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U.S. cattle groups want answers after lastest Canuck BSE case

08 February 2007

US - Major U.S. cattle groups are looking for answers after Canada's most recent case of bovine spongiform encephalopathy (BSE). But they'll likely have to wait before getting the information they really want.
Canada found its latest case of BSE in a bull from Alberta Wednesday. A Canadian Food Inspection Agency (CFIA) press release described the animal as "mature," but didn't indicate the animal's age. A CFIA spokesperson told Brownfield no further information about the animal would be released until the Agency's investigation is complete, which she said could take as long as two weeks.

The last Canadian case of BSE, found in July of 2006, turned up in an animal born in 2002, well after Canada implemented a ruminant-to-ruminant feed ban in 1997. A ruminant-to-ruminant feed ban is supposed to prevent BSE transmission. That's why the key issue in the latest case is the age of the infected bull.

The fresh BSE find in Canada also comes as a USDA rule is pending that would allow virtually all Canadian cattle born after March 1st, 1999 - 18 months after Canada implemented its feed ban - into the U.S. in a public comment period. That proposed USDA rule is in a public comment period now that is currently slated to end March 12th, Even before the most recent BSE case, the National Cattlemen's Beef Association (NCBA) and National Milk Producers Federation (NMPF) had both asked USDA for further study on the potential impacts of the proposed rule.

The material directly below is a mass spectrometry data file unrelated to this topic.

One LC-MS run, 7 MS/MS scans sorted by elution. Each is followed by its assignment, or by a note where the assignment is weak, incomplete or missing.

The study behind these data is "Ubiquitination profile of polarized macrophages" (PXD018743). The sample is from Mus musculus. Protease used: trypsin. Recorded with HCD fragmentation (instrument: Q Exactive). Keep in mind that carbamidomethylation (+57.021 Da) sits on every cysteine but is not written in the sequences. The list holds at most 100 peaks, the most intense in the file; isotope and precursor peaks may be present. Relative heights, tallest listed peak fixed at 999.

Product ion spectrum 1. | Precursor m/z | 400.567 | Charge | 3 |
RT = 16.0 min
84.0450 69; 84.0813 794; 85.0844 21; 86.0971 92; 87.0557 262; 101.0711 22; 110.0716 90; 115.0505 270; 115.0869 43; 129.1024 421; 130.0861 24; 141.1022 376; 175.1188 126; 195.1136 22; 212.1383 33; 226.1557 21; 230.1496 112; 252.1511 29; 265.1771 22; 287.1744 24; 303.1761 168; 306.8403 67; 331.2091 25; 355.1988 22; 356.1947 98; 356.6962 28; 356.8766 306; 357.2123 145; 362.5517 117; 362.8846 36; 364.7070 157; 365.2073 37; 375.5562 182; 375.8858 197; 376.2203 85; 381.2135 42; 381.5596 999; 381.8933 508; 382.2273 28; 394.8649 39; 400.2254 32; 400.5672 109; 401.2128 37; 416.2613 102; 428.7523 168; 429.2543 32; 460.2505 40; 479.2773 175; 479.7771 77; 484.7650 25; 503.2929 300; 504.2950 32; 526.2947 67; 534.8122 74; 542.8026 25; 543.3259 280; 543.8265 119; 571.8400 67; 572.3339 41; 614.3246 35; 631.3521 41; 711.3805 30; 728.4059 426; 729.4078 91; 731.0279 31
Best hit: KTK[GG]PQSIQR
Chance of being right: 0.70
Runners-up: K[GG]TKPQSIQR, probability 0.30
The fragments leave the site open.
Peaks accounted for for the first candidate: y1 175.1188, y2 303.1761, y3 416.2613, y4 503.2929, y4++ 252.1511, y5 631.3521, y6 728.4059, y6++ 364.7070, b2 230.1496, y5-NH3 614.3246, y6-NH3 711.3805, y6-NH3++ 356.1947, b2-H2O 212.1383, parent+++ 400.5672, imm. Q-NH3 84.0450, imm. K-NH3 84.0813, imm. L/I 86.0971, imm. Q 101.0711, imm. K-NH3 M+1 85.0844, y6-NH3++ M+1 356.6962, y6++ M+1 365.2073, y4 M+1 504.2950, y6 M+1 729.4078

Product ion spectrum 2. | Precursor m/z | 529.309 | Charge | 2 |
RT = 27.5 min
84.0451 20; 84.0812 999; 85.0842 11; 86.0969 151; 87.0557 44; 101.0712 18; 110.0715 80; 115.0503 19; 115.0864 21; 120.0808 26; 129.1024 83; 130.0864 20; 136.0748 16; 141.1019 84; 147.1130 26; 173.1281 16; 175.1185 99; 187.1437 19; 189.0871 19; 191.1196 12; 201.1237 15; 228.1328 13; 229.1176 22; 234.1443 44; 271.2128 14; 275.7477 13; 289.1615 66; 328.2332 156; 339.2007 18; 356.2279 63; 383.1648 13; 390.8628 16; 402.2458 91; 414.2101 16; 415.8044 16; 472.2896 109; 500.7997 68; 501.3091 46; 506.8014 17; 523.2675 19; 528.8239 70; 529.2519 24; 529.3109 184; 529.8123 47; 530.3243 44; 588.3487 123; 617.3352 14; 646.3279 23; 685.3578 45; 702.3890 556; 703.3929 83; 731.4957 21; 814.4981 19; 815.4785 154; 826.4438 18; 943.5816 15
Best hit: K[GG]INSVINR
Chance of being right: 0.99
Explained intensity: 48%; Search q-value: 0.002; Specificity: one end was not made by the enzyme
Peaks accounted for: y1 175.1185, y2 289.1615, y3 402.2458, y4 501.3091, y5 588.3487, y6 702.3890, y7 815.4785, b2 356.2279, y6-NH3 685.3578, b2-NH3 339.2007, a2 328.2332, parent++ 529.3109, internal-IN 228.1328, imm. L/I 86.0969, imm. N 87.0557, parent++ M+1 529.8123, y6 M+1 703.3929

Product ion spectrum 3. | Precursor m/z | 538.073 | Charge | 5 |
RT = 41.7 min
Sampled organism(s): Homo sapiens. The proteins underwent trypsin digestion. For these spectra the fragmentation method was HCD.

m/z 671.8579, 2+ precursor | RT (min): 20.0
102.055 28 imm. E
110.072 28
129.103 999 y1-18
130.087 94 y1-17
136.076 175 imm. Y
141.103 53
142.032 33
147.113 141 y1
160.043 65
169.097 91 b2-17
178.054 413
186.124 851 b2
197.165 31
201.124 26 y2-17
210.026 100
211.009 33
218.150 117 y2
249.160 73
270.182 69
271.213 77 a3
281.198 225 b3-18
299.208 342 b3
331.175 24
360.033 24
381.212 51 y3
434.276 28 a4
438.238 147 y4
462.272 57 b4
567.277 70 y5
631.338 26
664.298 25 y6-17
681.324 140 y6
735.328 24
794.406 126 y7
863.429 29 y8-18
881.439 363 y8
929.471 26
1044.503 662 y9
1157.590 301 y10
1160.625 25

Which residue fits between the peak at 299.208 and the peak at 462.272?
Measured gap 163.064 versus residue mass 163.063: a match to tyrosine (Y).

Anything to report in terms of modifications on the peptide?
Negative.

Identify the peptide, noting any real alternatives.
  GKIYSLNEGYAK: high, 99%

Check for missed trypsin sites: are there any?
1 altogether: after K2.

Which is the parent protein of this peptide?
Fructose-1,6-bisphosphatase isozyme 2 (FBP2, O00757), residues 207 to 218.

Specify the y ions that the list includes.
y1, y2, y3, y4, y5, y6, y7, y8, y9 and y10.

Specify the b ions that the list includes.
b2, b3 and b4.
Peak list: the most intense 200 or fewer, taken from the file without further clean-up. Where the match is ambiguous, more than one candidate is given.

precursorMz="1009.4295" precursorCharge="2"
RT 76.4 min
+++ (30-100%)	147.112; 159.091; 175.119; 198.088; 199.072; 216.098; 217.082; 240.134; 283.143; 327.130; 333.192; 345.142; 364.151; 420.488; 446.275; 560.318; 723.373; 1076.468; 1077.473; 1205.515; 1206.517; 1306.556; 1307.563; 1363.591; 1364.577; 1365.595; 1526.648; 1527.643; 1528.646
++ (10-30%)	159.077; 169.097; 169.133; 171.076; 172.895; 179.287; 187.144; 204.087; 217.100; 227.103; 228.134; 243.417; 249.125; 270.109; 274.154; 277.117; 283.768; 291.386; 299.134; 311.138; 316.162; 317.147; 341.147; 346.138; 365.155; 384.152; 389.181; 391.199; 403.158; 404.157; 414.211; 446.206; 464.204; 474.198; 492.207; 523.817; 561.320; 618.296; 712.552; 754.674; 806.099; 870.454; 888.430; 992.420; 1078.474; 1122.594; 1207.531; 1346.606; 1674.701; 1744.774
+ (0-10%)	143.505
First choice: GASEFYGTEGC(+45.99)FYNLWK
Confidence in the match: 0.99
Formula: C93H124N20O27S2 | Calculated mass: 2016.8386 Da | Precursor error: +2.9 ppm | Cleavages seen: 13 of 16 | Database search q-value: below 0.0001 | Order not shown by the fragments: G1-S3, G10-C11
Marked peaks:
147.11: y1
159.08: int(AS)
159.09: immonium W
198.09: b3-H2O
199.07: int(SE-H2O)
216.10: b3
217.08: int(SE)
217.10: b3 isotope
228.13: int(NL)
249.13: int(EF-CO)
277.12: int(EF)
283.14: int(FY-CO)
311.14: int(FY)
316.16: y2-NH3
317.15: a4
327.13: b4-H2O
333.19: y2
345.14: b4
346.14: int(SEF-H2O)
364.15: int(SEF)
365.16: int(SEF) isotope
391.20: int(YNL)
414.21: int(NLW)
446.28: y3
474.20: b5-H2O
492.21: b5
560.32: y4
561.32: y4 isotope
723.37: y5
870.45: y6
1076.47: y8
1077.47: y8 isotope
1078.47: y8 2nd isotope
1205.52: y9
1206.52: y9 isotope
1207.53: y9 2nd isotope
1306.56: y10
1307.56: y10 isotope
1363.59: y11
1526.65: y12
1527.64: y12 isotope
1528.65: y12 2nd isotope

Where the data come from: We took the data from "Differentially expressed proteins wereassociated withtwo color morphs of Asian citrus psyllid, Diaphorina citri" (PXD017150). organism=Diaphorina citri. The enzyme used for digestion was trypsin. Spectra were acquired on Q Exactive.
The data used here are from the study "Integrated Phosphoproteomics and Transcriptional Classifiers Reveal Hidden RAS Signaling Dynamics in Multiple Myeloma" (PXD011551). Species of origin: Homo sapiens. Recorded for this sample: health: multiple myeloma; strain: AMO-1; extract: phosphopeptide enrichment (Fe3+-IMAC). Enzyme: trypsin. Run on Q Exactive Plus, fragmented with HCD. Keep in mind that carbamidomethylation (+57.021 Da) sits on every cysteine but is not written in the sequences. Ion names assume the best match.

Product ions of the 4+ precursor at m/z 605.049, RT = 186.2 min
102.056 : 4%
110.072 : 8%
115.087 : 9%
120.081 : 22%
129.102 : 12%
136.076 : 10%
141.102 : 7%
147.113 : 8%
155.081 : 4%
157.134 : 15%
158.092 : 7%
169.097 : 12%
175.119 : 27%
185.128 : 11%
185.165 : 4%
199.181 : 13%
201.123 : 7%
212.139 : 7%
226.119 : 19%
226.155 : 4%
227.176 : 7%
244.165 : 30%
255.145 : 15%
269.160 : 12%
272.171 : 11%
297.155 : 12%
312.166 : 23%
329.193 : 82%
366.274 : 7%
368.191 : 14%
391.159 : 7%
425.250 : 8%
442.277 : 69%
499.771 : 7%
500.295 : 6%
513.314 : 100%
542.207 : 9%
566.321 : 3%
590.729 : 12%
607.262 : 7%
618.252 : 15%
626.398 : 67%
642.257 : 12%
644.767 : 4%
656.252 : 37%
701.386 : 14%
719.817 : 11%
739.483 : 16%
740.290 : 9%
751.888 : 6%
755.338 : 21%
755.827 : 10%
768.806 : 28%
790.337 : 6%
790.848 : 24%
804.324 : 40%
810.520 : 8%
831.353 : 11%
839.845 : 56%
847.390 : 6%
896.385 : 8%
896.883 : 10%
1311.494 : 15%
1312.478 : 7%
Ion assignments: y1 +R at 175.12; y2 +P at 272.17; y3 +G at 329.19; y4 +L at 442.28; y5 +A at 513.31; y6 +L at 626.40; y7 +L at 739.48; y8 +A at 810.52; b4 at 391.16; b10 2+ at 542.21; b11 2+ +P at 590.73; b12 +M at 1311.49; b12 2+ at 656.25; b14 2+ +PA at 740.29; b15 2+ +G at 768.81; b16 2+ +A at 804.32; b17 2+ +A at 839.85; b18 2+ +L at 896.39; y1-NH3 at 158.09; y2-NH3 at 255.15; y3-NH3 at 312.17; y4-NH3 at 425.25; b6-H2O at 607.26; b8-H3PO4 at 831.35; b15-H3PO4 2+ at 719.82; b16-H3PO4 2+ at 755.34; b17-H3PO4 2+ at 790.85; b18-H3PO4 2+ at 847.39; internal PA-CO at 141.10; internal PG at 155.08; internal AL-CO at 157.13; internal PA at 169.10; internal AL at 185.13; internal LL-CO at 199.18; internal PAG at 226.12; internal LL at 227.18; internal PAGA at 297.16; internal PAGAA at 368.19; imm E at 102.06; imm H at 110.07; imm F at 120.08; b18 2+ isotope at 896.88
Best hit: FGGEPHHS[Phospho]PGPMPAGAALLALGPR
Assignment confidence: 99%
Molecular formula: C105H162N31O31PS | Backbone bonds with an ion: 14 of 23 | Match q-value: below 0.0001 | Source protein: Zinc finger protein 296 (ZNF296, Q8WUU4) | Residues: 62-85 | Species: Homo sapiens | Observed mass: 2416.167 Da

And Jay Truitt, NCBA Vice President of Governmental Relations, told Brownfield his group wants the details on this latest case. "The confirmation itself seems to get the most of the headlines," he said. "It's the follow-up activity over the next week or so that's really of paramount importance in our decision making."

This new case represents the 10th head of cattle born in Canada that has turned-up BSE positive, though only nine of those cases were discovered in Canada. And National Milk Producers Federation Vice President of Communications Chris Galen told Brownfield that's why USDA and Canada both have some explaining to do.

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Source: Brownfield Network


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